Friday, December 11, 2009

The Limits of Monetary Policy (or, "Why DeLong, Krugman, Yglesias, and Sumner are Wrong")

For those of you not connected into the economics blogosphere, the Federal Reserve has been facing a tidal wave of criticism lately. There's the Ron Paul "end the Fed" crowd, of course, but there is also a rising tide of critics arguing that the Fed isn't doing nearly enough to solve the unemployment problem.

The criticism is logical enough: the Fed itself predicts extremely low inflation, with almost no inflationary pressure to speak of, combined with extremely high unemployment for several years to come. We're talking about a decade to get back to 5% unemployment, as I understand it. The Federal Reserve argues, however, that it's largely tapped out. It has lowered interest rates as far as it can and it doesn't have many tools left. Several commentators (from both sides of the aisle, but mostly from the left) are astounded:

To be fair, their incredulity is understandable. Bernanke himself is famous for promoting the idea of unconventional monetary policy and praising the "quantitative easing" that the Bank of Japan engaged in in the 1990s. Joe Gagnon, at the Peterson Institute for International Economics, has made waves by proposing exactly what Bernanke promoted back then - several trillion dollars worth of asset purchases to make monetary policy even more accomodating. Right now, with interest rates at 0%, there is no "traditional" way for the Fed to be more expansionary. Purchasing a ton of assets would pump more money into the economy by putting money into the hands of the current asset holders.

So I've thrown the critics several bones. I've said their criticism is "logical enough", and that their "incredulity is understandable". But ultimately, I think the relentless demand for Bernanke to engage in vigorous quantitative easing is highly misplaced. When the Fed lowers interest rates, lowers reserve requirements (requiring firms to hold less reserves allows them to expand credit more easily, which expands the money supply), or expands it's own balance sheet through normal open market operations, monetary policy keeps market distortions to a minimum. Everyone faces the same interest rate and everyone faces the same reserve requirements. Competition picks the winners, the Fed simply sets the macro-trajectory for the economy.

"Quantitative easing" is different; it involves an aggressive expansion of the Fed balance sheet by purchasing all sorts of assets (including government bonds). The problem with this is that the Fed ends up "picking winners". Specific market players get an artificial leg-up. These activities pose a serious risk of distorting market activity and market signals. As a rule of thumb, that's a very bad thing. In exceptional circumstances - such as a liquidity trap - it may be worth the risk.

But even if we determine that it is worth the risk in a liquidity trap, who should take that risk in a free society? I would argue that an elected, representative body should engage in those activities - not an appointed board of a central bank. If we're going to engaging in potentially distortionary measures, it needs to be done in the open, and people need to be accountable for these decisions. This is fundamentally what fiscal stimulus (i.e. - deficit spending from the government) does. It's an attempt to "soak up" the extra savings that are causing the economy to stall out, but it's an attempt that bears a real risk of "picking winners". What winners are Congress and the Obama administration picking? Infrastructure. Green jobs. Home-owners. Car buyers. Education. Some of these choices may be good, some may be bad. The point is "we the people" are making these choices, not a central bank.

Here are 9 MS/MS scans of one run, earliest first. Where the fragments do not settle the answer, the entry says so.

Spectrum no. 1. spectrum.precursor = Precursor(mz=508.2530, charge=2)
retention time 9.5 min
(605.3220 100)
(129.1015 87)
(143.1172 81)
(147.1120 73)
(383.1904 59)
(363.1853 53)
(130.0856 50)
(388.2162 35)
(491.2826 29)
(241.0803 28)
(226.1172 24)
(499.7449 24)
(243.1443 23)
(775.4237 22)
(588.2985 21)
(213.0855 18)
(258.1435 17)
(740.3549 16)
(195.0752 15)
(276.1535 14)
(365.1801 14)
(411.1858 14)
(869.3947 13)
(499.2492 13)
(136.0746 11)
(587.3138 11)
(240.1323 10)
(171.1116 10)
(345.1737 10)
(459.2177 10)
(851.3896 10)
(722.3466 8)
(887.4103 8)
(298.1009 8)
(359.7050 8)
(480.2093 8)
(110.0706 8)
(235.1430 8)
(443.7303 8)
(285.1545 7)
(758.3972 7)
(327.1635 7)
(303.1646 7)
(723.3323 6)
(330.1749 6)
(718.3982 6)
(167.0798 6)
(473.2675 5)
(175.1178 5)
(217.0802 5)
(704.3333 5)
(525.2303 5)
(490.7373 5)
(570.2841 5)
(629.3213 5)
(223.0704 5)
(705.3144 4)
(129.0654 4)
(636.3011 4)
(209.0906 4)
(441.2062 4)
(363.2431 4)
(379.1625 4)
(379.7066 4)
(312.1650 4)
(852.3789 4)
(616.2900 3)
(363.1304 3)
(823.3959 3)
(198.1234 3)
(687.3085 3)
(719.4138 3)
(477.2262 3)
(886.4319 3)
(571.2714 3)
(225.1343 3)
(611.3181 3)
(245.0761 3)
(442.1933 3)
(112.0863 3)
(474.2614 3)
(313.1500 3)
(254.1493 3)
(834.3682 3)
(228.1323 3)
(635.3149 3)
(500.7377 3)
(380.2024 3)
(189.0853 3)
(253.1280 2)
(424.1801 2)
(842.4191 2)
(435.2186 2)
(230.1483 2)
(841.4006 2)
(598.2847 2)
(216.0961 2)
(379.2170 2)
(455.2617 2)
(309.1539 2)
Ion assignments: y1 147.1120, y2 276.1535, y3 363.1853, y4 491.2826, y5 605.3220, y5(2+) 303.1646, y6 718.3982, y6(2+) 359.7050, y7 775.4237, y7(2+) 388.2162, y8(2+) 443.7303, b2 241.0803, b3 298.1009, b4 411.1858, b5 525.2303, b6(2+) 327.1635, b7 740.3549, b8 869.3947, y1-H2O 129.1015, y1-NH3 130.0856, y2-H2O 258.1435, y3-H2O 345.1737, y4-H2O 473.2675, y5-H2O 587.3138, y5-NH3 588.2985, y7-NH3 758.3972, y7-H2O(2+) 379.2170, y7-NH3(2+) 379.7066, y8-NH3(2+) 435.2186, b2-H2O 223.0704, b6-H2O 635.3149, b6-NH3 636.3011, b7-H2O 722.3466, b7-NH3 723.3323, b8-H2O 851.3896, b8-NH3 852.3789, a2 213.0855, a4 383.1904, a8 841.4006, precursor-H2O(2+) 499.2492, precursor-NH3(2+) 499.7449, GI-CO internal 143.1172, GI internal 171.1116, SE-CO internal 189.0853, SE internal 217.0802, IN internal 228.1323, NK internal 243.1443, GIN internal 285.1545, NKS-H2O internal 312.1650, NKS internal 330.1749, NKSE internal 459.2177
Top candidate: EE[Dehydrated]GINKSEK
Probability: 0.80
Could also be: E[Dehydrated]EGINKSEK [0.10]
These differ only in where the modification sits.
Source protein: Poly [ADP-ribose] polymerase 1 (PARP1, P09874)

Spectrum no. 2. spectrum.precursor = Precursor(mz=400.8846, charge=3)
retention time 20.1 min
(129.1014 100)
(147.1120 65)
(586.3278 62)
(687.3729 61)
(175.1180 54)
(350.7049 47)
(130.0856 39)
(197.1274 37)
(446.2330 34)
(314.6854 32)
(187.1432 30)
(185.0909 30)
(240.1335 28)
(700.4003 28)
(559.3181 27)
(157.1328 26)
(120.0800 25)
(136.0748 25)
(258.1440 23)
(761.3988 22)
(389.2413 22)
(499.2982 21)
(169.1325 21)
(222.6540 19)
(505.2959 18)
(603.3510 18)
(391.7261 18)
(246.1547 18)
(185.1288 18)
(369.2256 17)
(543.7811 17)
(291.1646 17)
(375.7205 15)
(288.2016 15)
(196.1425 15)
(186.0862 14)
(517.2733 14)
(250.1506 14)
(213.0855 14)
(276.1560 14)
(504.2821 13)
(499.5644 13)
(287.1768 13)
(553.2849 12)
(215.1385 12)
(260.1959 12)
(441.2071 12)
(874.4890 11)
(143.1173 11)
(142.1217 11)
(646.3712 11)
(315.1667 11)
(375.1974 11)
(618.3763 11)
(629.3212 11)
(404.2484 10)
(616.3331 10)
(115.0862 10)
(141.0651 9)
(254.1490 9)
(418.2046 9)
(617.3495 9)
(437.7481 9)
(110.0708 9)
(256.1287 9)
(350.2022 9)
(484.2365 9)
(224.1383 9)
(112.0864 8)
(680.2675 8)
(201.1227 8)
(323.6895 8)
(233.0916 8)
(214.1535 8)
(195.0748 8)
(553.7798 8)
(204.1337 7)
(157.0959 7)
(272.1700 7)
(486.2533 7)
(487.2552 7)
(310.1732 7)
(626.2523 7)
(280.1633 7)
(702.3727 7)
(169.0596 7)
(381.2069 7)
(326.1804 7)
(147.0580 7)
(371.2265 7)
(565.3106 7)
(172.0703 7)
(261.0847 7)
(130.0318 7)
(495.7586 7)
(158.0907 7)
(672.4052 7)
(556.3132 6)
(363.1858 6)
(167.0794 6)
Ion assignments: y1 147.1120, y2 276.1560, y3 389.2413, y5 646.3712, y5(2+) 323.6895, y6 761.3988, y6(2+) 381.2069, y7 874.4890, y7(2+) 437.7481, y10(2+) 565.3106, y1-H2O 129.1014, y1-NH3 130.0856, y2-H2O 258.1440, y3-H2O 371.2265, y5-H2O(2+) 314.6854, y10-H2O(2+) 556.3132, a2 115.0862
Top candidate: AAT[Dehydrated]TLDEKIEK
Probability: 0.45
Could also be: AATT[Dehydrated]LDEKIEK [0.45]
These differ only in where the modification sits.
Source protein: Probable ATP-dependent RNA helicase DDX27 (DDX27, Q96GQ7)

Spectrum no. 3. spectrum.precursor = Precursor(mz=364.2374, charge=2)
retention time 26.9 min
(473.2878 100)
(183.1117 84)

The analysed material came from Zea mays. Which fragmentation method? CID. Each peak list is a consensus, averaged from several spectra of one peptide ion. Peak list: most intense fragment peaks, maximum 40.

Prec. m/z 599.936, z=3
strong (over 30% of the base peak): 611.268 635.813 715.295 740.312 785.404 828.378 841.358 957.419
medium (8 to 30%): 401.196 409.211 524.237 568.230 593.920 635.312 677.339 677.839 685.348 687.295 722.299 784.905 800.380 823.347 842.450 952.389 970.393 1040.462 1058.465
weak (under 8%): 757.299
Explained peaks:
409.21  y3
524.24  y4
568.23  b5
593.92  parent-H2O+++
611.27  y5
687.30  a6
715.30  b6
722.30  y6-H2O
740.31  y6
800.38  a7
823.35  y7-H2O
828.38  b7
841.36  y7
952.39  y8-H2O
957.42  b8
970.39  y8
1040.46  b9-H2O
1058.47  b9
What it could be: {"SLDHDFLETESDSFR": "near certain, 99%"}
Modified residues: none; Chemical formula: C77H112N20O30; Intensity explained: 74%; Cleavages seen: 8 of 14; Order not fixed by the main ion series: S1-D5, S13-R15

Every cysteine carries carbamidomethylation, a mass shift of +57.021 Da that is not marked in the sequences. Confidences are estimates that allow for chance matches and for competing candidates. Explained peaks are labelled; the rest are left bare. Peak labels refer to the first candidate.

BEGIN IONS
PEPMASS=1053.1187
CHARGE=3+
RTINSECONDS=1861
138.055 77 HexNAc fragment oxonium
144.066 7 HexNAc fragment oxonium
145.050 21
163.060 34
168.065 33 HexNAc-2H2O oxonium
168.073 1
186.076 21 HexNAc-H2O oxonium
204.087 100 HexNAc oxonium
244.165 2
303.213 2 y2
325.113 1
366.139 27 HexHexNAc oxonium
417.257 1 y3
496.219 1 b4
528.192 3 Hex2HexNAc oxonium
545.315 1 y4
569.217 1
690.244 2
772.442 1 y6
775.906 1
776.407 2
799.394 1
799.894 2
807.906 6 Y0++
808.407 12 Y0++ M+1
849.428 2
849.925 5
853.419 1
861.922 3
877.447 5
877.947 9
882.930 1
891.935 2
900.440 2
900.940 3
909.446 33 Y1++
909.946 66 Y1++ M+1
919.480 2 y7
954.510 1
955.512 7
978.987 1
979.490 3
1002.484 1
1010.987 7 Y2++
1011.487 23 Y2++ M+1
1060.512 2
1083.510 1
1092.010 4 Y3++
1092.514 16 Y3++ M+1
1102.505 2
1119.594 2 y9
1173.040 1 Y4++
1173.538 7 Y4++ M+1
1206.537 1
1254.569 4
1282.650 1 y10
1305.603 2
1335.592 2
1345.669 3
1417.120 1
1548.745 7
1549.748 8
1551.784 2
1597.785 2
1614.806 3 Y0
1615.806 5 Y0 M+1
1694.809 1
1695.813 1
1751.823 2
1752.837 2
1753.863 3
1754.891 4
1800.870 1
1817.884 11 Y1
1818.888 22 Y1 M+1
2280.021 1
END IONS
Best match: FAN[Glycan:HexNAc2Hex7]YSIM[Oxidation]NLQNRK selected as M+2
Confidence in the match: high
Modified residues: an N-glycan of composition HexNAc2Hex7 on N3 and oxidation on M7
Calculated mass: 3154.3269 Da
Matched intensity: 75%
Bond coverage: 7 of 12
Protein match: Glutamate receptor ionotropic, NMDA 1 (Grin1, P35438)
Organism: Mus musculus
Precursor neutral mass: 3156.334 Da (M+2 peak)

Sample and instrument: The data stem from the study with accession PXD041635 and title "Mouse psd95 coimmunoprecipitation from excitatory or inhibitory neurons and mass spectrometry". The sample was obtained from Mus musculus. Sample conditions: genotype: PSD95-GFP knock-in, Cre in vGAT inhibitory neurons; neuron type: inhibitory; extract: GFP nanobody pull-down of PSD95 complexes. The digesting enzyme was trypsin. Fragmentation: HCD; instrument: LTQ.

I have a great deal of respect for the Fed, and I think they have a hugely important role to play in this crisis. I don't even begrudge Ben Bernanke the quantitative easing he's engaged in thus far as an extreme emergency measure. But to insist that this become the order of the day - that this is how we should wage an extended fight against depression - seems very dangerous to me. I do think the Fed is largely tapped out as far as what it can do - not because they can't do more, but because they shoudln't do more. It's time for Congress to step up.

Two additional thoughts:
(1.) Willem Buiter seems to agree with me. I ran across this after I formulated my thoughts (mostly in response to Yglesias's series of posts), but I'm happy to see he agrees with me, and
(2.) I have lots of lingering reservations about quantitative easing that I may comment on in the future. As a teaser, I'll just say it strikes me that quantitative easing risks prolonging a liquidity trap. The Fed is increasing the supply of loanable funds available to institutions that want to borrow, which should drive down the real interest rate - when what we want to do is drive it up (so that the interest rate floor is no longer binding). The only redeeming quality of quantitative easing, it seems to me, is that it may create inflation which would also make the nominal interest rate floor non-binding. I'm still noodling over this - but those are my initial thoughts. This seems to me to be a classic example of what Keynes meant when he said that Roosevelt's policies were like "a slim man trying to get fatter by buying a bigger belt".

1 comment:


    The blogosphere back-and-forth on this rages on.

    Sumner gets specific here (and it's relevant to me "additional thoughts") - for him, the purpose of unconventional monetary policy is most decisively to cause inflation (presumably to make the de facto nominal interest rate floor non-binding, although you never know with Sumner... sometimes it seems like he just wants steady nominal GDP growth, regardless of how it's apportioned between real growth and inflation).


All anonymous comments will be deleted. Consistent pseudonyms are fine.